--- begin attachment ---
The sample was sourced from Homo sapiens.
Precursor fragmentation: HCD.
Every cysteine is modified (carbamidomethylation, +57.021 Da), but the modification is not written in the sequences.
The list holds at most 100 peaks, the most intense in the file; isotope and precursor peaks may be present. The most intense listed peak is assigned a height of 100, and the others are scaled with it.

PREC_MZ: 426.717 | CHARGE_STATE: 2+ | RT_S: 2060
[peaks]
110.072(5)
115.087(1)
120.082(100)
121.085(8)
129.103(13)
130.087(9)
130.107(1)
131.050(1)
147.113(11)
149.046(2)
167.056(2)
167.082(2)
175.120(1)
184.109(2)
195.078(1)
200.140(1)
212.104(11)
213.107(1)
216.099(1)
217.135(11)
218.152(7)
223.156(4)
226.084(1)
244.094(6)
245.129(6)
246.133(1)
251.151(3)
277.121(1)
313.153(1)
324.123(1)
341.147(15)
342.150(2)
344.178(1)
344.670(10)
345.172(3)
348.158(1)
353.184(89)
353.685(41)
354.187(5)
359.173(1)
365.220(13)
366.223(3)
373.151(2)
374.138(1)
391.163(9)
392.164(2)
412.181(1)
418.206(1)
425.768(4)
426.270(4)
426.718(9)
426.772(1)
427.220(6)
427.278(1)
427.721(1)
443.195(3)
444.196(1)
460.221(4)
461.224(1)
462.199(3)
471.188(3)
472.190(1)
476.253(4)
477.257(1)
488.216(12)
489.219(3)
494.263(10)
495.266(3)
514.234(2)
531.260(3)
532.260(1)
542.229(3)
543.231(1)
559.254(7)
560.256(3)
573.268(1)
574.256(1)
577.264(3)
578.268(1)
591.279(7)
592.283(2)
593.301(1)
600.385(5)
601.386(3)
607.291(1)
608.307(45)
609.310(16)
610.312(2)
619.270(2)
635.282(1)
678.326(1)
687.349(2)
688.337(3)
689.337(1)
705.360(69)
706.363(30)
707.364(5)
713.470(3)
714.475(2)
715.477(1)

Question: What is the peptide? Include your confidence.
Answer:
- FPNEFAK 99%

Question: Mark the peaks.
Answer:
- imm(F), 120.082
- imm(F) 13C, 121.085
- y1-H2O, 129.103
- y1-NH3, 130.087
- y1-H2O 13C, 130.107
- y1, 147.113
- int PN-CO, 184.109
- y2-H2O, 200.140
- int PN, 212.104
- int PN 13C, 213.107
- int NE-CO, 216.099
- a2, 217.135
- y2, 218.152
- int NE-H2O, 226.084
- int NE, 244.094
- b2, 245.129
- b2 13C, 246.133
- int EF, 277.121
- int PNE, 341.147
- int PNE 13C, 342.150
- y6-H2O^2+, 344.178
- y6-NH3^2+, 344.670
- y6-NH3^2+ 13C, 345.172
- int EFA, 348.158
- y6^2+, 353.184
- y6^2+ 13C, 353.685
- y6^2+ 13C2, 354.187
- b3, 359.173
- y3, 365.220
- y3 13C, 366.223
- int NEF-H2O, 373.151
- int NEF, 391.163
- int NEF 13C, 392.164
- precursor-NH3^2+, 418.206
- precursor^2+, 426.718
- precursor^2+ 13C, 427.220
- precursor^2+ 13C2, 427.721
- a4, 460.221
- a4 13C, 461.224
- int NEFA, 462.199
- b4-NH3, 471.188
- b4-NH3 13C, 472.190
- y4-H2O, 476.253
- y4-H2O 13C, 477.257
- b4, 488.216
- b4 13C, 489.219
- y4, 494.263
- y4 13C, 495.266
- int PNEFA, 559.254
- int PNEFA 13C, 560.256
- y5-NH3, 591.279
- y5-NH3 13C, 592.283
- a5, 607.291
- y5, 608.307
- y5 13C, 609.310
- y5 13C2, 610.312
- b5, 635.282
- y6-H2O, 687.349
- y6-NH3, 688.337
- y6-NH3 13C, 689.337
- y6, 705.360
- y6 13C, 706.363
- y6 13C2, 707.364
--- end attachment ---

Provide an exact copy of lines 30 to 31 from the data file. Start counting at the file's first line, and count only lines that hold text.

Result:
244.094(6)
245.129(6)